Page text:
Totten recognizes what is known as the "common knowledge" exception to expert testimony.
Was Expert Testimony Necessary In This Case? The defendant takes the position that the common knowledge exception is not applicable here, because "liability is premised upon complex medical management issues involving professional management." We have reviewed cases addressing hospital fall incidents and found that a majority of jurisdictions do not require expert testimony in such cases. See Cockerton v. Mercy Hospital Medical Center, 490 N.W.2d 856 (Iowa App. 1992) (where patient fell while in x-ray room expert testimony was not required on hospital's negligence); Walker v. Southeast Alabama Medical Center, 545 So.2d 769 (Ala. 1989) (where bed rail left down contrary to doctor's order and patient fell, no expert testimony required on standard of care); Edelin v. Westlake Community Hospital, 157 Ill. App.3d 857, 109 Ill.Dec. 890, 510 N.E.2d 958 (1987) (expert not required where patient falls while leaving hospital, as matter involved administrative duty to provide escort); Rewis v. Grand Strand General Hospital, 290 S.C. 40, 348 S.E.2d 173 (1986)(hospital's negligence in allowing patient to fall out of bed did not require expert testimony); Bennett v. Winthrop Community Hospital, 21 Mass. App. Ct. 979, 489 N.E.2d 1032 (1986) (expert testimony not required where drugged patient not restrained and he fell getting out of bed); Rice v. Sebasticook, 487 A.2d 639 (Me. 1985) (where patient fell out of chair expert testimony not required on issue of hospital's negligence in allowing patient to sit in chair); Biggs v. Cumberland County Hospital System, Inc., 69 N.C. App. 547, 317 S.E.2d 421 (1984) (where patient is known to be in weakened condition and is left alone in shower, where she falls, expert testimony on standards for nurse's aides not required); Robbins v. Jewish Hospital of St. Louis, 663 S.W.2d 341 (Mo.App. 1983) (expert testimony not required where bed rails not raised and brain damaged patient fell out); Washington Hospital Center v. Martin, 454 A.2d 306 (D.C.App. 1982) (mere fact that patient falls in hospital will not normally require expert testimony on hospital's negligence); Newhall v. Central Vermont Hospital, Inc., 133 Vt. 572, 349 A.2d 890 (1975) (expert testimony not required where nurse failed to respond to sedated patient's call and patient got out of bed and fell); McEachern v. Glenview Hospital, Inc., 505 S.W.2d 386 (Tex.Civ.App. 1974) (expert testimony not needed where patient fell from table while unattended in emergency room); Veesart v. Community Hospital Asso., 211 Kan. 896, 508 P.2d 506 (1973) (expert evidence not required where elderly patient fell while going to bathroom); Gold v. Sinai Hospital of Detroit, Inc., 5 Mich. App. 368, 146 N.W.2d 723 (1966) (where patient fell from bed after warning nurse she was dizzy and nurse assured her she would brace her, no expert testimony required).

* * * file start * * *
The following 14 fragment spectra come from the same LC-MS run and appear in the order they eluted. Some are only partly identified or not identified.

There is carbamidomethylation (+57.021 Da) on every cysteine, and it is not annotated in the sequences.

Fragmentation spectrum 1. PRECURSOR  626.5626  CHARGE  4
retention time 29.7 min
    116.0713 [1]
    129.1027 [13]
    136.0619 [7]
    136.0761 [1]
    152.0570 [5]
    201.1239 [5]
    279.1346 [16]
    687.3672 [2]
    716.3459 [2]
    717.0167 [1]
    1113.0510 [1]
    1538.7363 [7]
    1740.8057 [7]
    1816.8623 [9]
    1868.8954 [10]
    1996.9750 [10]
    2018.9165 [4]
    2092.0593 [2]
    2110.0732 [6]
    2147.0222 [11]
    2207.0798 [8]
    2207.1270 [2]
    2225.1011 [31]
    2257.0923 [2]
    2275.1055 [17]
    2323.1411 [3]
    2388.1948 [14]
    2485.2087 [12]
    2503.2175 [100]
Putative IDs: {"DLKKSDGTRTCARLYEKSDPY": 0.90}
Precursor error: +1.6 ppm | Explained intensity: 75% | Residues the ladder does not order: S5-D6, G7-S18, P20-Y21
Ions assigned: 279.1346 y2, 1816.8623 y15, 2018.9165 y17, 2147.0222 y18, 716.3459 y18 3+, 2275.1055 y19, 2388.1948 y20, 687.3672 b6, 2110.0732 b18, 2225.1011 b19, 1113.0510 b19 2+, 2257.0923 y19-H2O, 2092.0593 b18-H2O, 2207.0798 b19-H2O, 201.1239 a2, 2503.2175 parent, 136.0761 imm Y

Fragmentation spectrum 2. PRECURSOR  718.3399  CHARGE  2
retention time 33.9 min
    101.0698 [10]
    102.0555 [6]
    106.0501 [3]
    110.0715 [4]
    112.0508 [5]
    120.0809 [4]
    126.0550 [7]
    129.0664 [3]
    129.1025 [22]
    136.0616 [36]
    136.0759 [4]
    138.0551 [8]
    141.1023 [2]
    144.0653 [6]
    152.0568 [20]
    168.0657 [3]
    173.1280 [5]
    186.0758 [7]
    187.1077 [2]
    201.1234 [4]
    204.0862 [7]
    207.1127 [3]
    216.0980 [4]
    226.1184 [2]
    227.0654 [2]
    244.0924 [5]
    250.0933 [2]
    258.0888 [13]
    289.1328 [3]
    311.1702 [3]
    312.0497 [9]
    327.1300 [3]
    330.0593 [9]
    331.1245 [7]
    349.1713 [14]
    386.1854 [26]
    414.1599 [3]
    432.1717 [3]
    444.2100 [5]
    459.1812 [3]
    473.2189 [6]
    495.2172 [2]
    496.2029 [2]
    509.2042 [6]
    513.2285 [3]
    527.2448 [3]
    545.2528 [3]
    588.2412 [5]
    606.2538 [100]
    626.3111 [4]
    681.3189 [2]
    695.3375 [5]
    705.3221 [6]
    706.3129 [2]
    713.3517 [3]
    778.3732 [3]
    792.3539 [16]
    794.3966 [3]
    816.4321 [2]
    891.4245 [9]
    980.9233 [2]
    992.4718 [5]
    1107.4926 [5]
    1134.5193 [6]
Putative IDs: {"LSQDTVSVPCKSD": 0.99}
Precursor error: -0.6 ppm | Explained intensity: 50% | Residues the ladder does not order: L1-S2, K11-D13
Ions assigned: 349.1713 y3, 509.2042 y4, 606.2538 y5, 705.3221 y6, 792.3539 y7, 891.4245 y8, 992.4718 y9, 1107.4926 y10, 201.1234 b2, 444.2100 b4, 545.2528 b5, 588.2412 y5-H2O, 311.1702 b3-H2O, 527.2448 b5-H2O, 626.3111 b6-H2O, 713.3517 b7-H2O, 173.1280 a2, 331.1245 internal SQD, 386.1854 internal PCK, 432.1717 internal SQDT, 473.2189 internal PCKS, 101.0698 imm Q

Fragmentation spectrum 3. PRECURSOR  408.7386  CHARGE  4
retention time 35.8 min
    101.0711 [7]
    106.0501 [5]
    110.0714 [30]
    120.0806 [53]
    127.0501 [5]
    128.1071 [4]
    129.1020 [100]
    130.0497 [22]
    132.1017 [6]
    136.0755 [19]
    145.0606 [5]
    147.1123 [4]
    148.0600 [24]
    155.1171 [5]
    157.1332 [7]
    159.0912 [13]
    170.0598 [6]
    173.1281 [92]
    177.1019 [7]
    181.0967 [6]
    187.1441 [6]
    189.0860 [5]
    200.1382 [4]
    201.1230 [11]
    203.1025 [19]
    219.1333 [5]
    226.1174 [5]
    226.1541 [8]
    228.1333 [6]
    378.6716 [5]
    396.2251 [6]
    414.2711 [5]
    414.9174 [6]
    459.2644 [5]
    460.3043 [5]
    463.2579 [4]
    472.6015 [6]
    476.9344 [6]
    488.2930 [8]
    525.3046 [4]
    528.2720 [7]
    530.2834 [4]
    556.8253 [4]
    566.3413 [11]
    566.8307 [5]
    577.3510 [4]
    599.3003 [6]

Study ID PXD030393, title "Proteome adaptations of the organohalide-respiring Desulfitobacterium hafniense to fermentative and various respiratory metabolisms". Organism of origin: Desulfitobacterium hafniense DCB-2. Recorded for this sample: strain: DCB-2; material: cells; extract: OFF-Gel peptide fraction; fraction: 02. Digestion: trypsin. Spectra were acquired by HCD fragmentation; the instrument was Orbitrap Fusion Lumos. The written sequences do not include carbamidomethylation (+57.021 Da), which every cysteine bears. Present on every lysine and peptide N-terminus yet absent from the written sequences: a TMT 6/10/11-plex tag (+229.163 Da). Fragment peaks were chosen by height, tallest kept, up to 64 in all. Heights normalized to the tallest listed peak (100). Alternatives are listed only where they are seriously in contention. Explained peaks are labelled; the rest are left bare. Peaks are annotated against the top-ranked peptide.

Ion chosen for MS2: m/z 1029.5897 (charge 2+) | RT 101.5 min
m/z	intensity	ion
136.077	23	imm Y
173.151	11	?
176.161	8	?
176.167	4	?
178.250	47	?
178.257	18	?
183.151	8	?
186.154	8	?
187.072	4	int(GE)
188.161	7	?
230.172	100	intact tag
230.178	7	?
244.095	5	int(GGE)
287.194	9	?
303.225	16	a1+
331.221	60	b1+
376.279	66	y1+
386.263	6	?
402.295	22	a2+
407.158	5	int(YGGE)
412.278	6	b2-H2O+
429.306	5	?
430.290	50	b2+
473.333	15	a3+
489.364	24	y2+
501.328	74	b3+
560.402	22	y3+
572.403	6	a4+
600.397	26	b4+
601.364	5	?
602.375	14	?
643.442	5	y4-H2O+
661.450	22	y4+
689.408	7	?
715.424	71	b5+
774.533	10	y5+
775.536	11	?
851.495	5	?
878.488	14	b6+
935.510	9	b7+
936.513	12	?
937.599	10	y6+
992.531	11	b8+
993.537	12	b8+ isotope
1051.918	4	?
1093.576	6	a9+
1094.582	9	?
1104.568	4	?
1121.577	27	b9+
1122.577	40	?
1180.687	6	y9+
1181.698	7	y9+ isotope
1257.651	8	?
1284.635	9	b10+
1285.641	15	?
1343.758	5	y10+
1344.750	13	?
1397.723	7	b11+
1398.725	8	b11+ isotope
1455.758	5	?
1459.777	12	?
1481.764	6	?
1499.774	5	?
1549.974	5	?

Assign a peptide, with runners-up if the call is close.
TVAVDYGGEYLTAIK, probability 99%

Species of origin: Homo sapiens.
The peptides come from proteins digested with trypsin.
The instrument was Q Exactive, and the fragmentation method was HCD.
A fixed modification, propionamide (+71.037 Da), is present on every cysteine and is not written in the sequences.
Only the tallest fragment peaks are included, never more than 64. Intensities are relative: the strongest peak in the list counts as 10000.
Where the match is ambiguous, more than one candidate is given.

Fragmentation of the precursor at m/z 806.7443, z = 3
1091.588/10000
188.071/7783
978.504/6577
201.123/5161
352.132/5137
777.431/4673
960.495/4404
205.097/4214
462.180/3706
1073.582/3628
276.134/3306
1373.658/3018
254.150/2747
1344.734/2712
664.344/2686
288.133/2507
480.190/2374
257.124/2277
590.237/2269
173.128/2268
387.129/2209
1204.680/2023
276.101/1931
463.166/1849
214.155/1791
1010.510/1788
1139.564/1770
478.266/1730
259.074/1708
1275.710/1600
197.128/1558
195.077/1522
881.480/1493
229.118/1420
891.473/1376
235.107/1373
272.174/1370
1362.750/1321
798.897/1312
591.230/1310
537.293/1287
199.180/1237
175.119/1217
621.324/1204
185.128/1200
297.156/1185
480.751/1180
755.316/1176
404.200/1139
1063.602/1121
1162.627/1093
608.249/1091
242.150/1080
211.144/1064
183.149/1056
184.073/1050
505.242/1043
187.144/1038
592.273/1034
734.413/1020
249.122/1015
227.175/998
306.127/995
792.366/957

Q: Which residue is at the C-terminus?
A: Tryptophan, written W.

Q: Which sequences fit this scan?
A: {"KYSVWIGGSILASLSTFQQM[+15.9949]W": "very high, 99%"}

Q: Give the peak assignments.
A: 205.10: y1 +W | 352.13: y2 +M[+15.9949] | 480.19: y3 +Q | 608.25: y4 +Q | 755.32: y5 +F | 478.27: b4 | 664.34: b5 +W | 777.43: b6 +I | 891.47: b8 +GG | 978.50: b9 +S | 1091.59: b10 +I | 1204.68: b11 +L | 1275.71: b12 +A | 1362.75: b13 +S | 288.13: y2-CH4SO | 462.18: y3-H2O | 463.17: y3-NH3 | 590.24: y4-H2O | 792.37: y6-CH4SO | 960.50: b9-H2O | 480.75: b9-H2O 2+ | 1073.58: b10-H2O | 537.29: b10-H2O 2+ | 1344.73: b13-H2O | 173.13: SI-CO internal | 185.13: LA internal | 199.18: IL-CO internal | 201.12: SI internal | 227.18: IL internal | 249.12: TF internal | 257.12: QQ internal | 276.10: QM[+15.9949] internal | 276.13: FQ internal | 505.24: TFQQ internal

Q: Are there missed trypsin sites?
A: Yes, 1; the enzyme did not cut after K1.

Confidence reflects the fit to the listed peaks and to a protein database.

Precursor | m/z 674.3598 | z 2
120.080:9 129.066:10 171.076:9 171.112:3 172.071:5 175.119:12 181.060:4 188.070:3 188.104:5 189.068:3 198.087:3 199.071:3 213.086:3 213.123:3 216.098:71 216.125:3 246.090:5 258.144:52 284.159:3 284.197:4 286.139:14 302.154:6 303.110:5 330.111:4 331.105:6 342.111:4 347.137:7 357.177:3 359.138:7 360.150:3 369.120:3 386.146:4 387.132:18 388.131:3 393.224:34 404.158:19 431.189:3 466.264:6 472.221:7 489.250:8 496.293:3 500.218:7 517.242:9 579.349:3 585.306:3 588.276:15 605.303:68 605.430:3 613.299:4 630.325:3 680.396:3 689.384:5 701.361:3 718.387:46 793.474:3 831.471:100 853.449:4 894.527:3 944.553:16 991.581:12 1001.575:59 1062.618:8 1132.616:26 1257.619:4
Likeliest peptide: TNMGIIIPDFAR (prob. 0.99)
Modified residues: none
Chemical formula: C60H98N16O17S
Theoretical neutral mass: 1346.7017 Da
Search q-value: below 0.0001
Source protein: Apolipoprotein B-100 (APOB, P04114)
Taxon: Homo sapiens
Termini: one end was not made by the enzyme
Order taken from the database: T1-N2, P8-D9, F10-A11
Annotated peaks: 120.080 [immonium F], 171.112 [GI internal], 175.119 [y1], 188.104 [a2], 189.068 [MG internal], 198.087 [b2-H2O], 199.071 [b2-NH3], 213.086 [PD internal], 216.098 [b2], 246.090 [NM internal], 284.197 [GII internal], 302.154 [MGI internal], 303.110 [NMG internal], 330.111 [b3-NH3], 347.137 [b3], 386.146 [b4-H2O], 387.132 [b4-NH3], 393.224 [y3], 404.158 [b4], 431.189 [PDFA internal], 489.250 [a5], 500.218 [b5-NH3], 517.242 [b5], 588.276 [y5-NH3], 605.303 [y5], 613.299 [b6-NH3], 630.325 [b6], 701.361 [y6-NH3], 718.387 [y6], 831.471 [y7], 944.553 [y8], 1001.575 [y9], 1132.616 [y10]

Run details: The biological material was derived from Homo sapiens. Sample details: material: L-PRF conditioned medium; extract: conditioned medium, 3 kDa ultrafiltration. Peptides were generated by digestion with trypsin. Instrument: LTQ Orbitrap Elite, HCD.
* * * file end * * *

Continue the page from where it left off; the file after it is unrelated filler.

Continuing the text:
Defendant's brief cites two cases requiring expert testimony when patients fell in hospitals. The first case cited was Murphy v. Schwartz, 739 S.W.2d 777 (Tenn.App. 1986). In Murphy the plaintiff fell from a cot in a hospital emergency room. The plaintiff alleged the hospital failed to properly attend to her and to treat her for the injuries she sustained in the fall. The trial court granted summary judgment to the hospital. The Court of Appeals of Tennessee sustained the lower court on the grounds that the plaintiff needed expert testimony to refute the hospital's expert testimony that the standard of care in the examination and treatment of the plaintiff was met. Murphy is distinguishable from the instant case in that the defendant herein did not proffer testimony or an affidavit that indicated the standard of care and treatment was met in this case. We add caution on this point. We are not holding that mere submission of such an affidavit, in the context of a hospital fall case, would absolutely require a plaintiff to proffer an expert.